This weekend Ottilie Mackintosh brings Martin Arrowsmiths ‘The Level of Being’ to the Hen and Chickens Theatre for it’s London Premiere. It’s a one-woman show that tells the story of Louise, as life throws all sort of obstacles in her way she turns to a self-help book for answers.
‘The Level of Being’ is a powerful treatise on how to fulfil your life’s true potential, Louise adjusts her life in accordance with her guru’s advice – she’s meditating, meeting new people and pursuing her new-found dreams of becoming an actress. But is the books advice really all it’s cracked up to be?
We caught up with Ottilie during a busy rehearsal schedule to find out how she feels about performing a one-woman show, what she learned from the shows Nottingham run, and what she really thinks of self-help books.
What got you in to performing?
I think when I was little a really desperate desire for attention…! But thankfully that turned into a true respect for the art form. I don’t know if there is another medium that has the same ability to start dialogues, to have a visceral effect on an audience, to conjure compassion and empathy, to ask questions and take people out of their small worlds and into an entirely different one. I felt that if I could be instrumental in all that, it would be the best and most important thing I could do.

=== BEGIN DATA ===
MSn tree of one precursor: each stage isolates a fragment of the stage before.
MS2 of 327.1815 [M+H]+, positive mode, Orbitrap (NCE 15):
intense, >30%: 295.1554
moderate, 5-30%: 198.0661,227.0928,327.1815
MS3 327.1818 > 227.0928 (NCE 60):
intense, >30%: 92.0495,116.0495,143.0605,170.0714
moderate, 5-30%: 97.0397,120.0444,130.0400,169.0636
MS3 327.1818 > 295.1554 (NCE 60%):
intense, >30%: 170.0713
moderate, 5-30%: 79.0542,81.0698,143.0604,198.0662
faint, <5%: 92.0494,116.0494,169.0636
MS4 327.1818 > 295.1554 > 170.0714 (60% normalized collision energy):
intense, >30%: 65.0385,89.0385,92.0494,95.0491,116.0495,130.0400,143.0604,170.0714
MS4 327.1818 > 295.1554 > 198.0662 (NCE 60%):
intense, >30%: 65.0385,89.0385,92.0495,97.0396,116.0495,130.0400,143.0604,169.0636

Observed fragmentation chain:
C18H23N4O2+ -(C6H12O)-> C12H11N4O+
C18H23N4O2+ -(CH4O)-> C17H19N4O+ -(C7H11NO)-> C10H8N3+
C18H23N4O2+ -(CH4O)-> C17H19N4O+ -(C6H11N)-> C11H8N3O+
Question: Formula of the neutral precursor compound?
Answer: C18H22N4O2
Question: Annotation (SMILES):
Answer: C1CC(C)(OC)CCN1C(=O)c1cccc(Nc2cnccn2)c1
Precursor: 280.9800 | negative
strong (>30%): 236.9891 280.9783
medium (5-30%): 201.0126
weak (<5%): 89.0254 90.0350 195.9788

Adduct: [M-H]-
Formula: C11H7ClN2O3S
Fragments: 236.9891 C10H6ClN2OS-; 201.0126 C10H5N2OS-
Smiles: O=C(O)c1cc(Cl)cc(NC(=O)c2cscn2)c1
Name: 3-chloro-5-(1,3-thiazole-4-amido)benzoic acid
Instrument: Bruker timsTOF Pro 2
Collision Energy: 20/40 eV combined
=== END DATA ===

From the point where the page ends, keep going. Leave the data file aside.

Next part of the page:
What attracted you to The Level of Being?
Louise is a completely three dimensional, deeply flawed, and often entirely dislikeable character. I think there is a sense in much theatre that female characters must be ‘nice’ and palatable in order for them to be engaging. As an actress it is a pretty rare and exciting opportunity to be presented with a role as complex as Louise, and it is very freeing to let go of the expectation that she must please the audience aesthetically or psychologically – she has some liberatingly ugly moments.
Did you learn anything from the Nottingham run that you will incorporate to the London run?